The Little Winery That Could
Originally published in ‘Zalea Magazine August 2007.
Oddly enough Paul Giamatti, a frumpy character actor, is responsible for our nation’s blossoming crush on wine. In the 2004 Oscar darling Sideways, Giamatti plays Miles Raymond, a middle-aged novelist racked with self-confidence issues. Raymond’s defeatist personality has a savant, an unbridled passion for wine. In one scene he describes his favorite varietal, Pinot Noir, saying, “Only someone who takes the time to understand Pinot’s potential can then coax it into its fullest expression.”
Of course Raymond’s discourse is actually a cathartic description of himself, but the unintended result of this scene is that Americans are now obsessed with Pinot Noir. Part of the movie’s domino effect on pop culture has been an upsurge in interest in the wine country. Napa Valley, Sonoma Valley, and the North Coast are swarming with tourist.
But one does not have to leave the Gulf Coast to see a real working winery; there are seven of them right here in Alabama. The oldest, Perdido Vineyards (22100 County Road 47) is in Baldwin County. The South has a wine tradition of its own in Muscadine grapes. These native grapes are larger and heartier than their European cousins plus they have seven times more of the precious antioxidant, reservatrol.
Reservatrol is an amazing chemical that is believed to keep cells from turning cancerous. Other benefits stemming from reservatrol include controlling the inflammation of cells and it stops the spread of malignancies. It is also thought to be the source of the “French paradox” – despite enjoying a high cholesterol diet, the French have astonishing low rates of heart disease.
Mike Bailey, general manager of Solo Vino (West Rd.) in Mobile features wines from Perdido Vineyards and is leading the charge to stock them in every locally owned grocer and restaurant in the area. Bailey helps out Perdido proprietor Jim Eddins at the north Baldwin winery, but he is not the only one. According to Bailey, “lots of folks volunteer because they want to see this part of our heritage preserved.”
Todd Hicks, the brew master at Hurricane Brew Pub in downtown Mobile (Dauphin St.) also lends his time and expertise to help Mr. Jim. He provides the locally crafted beer that is used to make the Casa Perdido Malt Vinegar which took gold in 2006 at the Mostbarkeiten in Carnthia, Austria. In 2005 they also captured the gold with their Elberta Gurkenessig (a cucumber vinegar), and in 2004 scored bronze with their White Muscadine Wine Vinegar.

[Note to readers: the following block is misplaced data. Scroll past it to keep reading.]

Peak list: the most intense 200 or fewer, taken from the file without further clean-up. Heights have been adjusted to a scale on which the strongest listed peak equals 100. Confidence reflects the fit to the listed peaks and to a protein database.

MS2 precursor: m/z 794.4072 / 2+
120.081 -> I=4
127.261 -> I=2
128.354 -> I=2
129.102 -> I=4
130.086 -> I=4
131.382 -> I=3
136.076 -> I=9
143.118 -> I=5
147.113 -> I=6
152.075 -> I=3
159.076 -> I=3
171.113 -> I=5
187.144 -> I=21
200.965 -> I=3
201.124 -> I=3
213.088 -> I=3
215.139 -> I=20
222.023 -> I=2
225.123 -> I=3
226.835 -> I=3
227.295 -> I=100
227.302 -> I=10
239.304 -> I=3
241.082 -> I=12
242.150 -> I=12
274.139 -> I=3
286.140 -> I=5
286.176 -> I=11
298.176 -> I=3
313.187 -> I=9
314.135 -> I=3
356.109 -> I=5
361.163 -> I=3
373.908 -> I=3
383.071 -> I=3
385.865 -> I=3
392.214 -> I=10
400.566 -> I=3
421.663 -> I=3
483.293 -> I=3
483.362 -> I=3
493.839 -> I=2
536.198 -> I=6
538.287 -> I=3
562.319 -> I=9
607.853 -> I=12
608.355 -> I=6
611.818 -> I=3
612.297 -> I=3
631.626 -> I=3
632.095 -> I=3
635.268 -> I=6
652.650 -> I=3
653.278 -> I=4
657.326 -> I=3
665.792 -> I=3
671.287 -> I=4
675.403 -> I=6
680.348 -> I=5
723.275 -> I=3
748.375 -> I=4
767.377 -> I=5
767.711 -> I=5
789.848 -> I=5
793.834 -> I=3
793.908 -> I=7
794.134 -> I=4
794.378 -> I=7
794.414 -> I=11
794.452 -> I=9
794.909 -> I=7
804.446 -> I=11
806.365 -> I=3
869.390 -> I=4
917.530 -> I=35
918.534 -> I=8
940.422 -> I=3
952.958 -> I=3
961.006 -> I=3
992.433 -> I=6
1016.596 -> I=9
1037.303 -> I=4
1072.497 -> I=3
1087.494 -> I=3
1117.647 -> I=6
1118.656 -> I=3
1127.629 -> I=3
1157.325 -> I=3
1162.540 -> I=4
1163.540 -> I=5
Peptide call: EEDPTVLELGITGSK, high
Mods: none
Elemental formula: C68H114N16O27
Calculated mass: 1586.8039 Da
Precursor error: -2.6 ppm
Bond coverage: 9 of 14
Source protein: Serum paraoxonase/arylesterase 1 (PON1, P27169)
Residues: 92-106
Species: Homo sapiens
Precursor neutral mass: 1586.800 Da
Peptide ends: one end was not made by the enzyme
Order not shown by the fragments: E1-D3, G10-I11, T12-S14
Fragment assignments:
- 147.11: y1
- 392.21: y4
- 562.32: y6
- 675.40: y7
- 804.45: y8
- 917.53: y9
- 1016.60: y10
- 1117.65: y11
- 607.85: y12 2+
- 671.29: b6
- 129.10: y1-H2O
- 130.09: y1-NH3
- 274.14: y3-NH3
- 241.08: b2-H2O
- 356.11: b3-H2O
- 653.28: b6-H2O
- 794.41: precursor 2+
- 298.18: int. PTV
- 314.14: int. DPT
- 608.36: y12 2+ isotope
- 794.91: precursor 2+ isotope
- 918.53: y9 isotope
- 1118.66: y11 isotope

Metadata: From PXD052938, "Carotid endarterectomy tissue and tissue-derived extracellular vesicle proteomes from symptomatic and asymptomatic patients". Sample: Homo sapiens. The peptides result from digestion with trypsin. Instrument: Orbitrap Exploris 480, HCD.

Like Bailey, Hicks feels that we need to support our local artisans, of which he is one. Businesses like the Brew Pub, Sweet Home Cheese Farm (Elberta), the many apiaries in the area, et al are the epitome of home grown. They are owned locally and use local ingredients to make products that reflect the bay area persona. At the forefront of this group is Jim Eddins and his little winery.
Perdido was the first winery in the state and as such has seen its share of adversity for that is the burden of being the first to do anything. Eddins’ battles with various governments have left him skittish about bureaucracies. Greed and inefficiency, the two strongest attributes of any bureaucracy, often combine to the detriment of the citizenry they were originally created to protect.
On more than one occasion armed agents have invaded Eddins’ vineyard because of something as asinine as a clerk misfiling paperwork, but the biggest obstacles have been natural. Flooding and high winds are hard on the grapes. As Bailey can attest grapes thrive on difficult circumstances saying, “They love stress.” But hurricanes Ivan and Katrina were far more than just “stress.” Ivan nearly destroyed the vineyards and the winery, Katrina stripped the newly recovering vines of every single grape at the peak of harvest.
Still, Perdido Vineyards presses on making high quality muscadine and scuppernong wines, amazing vinegars, and the refreshingly pleasant muscadine grape juice. The juice is higher in life extending antioxidants than that of regular grapes and lacks the thick, syrupy texture of commercial juices. It is a vastly superior fruit juice than what most of us are used to.
Fine vinegars and grape juice are just the beginning of the innovations at Alabama’s oldest winery. This winter they plan on clearing out the vines, transforming this little patch of South Alabama into a picturesque setting not unlike those one sees when touring the Tuscan countryside. A stately gazebo set on a hill overlooking the vines will become a wedding chapel of unmatched beauty and a gift shop is also in the planning. All, of course, after the necessary permits, licenses, and other sundry authorizations have been attained, after all Caesar must be sated.
Perdido Vineyards is open Monday through Saturday 10 – 5.